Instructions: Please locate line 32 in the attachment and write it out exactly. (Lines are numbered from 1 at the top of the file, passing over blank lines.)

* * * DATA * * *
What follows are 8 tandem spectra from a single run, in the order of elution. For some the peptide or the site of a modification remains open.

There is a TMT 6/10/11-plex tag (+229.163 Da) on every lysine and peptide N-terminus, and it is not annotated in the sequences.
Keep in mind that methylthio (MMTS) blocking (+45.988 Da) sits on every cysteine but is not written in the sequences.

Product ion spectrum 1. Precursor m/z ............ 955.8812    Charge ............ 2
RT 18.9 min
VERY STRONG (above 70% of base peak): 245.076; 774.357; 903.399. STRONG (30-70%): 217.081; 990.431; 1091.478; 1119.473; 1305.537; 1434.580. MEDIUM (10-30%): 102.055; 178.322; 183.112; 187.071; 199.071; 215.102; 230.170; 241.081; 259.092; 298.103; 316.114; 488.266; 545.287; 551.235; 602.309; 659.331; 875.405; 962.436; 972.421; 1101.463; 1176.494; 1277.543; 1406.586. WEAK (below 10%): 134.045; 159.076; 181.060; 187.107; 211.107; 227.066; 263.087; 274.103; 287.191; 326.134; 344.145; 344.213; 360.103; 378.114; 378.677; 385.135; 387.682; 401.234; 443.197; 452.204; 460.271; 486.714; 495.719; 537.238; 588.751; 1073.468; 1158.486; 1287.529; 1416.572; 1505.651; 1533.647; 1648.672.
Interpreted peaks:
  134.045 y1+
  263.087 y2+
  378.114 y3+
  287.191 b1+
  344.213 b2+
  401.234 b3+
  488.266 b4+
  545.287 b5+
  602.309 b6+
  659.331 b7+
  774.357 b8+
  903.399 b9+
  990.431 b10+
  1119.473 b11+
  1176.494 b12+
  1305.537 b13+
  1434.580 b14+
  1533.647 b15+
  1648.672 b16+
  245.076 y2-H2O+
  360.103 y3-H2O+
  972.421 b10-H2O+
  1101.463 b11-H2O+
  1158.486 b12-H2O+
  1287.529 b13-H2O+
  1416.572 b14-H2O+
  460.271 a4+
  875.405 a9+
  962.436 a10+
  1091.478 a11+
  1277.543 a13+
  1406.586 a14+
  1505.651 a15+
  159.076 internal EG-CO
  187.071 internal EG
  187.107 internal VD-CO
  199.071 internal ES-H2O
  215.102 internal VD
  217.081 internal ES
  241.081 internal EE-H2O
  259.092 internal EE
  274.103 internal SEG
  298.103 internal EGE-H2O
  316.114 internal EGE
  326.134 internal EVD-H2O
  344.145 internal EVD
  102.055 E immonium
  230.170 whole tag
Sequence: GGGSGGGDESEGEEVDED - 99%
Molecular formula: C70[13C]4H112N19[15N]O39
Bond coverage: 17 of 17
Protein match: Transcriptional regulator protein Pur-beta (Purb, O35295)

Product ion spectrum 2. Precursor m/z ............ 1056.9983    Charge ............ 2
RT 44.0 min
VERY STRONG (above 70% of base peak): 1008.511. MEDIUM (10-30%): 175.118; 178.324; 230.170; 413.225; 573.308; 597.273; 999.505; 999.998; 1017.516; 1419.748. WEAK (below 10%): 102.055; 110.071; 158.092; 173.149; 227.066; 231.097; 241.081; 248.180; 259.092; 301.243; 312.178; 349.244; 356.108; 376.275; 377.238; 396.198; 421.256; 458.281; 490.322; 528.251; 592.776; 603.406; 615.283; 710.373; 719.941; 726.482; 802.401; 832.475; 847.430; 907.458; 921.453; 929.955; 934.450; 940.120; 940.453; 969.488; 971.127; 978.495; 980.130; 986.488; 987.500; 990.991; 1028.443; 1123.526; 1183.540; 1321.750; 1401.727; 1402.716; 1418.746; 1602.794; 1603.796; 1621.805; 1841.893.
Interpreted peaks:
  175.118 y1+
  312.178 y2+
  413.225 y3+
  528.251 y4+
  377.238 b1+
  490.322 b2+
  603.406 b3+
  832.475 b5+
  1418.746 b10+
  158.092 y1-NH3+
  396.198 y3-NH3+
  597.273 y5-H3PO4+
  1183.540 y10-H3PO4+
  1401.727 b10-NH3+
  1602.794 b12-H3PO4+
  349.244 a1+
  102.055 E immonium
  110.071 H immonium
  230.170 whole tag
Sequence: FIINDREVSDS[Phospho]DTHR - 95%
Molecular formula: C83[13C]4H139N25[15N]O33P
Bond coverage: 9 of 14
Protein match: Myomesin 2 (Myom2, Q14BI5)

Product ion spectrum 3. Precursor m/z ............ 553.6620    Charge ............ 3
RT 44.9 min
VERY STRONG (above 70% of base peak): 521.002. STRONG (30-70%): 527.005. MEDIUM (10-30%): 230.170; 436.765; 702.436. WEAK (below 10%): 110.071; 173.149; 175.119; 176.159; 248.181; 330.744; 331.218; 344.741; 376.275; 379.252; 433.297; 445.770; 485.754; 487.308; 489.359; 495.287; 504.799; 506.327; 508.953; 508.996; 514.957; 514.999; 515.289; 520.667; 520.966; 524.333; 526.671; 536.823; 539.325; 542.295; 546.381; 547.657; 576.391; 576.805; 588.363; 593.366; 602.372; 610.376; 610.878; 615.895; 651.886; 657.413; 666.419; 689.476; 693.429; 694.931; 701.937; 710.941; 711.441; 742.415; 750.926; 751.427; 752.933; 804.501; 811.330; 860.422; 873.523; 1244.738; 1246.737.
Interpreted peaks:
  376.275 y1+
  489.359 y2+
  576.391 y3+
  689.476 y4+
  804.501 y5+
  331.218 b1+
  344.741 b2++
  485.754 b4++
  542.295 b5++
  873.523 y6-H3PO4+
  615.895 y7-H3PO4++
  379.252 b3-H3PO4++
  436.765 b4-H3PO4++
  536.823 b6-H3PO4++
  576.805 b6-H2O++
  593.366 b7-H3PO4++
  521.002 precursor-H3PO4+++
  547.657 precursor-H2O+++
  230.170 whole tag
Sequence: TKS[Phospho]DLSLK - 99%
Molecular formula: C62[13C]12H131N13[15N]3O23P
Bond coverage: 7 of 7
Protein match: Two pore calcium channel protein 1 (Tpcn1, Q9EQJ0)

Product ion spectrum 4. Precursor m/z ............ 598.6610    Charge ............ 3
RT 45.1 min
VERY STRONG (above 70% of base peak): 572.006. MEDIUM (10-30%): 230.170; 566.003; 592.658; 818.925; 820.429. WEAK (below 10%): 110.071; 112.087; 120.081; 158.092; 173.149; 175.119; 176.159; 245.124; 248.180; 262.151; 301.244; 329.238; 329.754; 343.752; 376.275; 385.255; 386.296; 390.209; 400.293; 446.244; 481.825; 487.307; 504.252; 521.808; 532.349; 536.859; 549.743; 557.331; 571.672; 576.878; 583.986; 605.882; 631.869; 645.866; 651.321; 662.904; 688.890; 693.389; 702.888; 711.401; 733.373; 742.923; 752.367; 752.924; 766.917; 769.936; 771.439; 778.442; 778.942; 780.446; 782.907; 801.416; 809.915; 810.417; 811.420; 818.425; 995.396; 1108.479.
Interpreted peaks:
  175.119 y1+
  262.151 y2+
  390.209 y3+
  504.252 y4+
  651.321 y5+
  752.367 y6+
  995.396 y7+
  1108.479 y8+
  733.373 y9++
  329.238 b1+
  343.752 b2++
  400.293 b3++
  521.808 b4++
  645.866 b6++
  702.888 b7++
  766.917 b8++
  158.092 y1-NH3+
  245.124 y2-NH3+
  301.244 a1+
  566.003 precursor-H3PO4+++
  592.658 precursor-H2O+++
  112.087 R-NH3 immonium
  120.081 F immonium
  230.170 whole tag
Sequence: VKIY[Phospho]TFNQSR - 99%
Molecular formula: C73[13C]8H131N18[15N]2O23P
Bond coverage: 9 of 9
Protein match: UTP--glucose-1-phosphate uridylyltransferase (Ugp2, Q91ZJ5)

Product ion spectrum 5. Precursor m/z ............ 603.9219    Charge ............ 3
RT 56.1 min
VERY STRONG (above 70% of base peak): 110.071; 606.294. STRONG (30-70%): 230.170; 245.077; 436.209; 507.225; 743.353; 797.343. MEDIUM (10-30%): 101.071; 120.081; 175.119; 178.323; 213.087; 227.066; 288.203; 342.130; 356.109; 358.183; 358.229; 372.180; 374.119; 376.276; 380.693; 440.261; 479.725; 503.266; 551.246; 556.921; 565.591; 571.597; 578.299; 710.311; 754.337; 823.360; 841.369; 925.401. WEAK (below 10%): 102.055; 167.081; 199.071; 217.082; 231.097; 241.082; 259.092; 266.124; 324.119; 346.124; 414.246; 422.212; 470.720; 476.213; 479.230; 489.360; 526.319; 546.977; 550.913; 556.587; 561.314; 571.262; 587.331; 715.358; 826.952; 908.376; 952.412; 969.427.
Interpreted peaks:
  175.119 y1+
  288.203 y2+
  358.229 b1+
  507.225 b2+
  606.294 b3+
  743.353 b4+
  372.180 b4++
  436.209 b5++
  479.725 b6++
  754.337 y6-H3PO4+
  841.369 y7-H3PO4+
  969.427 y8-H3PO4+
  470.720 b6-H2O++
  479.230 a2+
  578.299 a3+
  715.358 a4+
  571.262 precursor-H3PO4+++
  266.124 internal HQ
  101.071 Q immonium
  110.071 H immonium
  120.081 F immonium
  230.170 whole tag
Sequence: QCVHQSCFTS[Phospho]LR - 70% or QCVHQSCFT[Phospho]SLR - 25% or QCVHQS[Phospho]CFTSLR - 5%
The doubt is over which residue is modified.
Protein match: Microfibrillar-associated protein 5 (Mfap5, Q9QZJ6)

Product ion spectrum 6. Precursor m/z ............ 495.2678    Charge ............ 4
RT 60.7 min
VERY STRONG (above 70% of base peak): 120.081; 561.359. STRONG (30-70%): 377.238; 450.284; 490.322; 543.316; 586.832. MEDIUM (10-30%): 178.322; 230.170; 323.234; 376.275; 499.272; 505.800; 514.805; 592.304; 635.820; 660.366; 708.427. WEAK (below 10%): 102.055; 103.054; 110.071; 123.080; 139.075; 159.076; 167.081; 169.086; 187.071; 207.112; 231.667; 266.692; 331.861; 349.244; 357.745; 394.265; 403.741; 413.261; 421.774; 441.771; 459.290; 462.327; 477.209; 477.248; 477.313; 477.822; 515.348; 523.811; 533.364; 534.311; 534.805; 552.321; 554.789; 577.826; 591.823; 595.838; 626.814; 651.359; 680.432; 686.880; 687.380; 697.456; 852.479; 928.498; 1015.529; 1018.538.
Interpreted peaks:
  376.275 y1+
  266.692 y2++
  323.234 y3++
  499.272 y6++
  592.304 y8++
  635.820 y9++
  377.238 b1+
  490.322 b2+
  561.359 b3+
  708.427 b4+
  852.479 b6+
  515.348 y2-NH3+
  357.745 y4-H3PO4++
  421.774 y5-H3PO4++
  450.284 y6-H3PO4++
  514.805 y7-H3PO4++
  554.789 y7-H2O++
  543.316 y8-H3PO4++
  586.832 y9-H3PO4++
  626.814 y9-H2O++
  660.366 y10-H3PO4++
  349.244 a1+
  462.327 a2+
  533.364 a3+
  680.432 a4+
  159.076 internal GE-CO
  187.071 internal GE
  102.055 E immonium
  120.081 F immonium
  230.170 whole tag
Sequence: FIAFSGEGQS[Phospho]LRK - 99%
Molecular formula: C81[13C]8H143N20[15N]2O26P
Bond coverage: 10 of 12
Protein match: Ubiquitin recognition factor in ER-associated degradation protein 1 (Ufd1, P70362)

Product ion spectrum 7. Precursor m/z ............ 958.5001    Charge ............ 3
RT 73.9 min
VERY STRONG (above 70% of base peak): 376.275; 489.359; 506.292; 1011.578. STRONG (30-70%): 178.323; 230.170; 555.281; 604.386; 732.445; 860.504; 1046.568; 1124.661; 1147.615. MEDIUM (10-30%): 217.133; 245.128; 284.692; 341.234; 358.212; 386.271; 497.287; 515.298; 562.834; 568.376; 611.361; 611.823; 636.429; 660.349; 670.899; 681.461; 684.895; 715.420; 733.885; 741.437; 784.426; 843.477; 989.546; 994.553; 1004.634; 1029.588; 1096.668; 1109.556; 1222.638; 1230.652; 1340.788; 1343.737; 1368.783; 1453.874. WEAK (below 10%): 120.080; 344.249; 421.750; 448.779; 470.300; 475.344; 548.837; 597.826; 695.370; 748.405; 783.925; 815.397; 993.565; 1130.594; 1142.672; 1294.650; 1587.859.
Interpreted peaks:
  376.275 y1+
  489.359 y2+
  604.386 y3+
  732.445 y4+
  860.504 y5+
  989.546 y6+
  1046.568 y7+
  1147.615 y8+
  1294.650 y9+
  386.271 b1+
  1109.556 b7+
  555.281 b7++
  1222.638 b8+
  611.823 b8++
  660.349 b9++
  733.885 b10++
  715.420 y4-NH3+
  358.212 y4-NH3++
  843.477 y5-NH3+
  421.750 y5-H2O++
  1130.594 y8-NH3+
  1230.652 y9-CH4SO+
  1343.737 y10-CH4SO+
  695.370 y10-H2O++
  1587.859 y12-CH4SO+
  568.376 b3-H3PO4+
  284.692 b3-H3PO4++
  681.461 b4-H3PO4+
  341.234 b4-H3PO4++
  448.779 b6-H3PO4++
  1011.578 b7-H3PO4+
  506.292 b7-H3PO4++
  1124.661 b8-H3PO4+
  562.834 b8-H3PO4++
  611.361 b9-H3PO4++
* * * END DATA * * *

  1287.529 b13-H2O+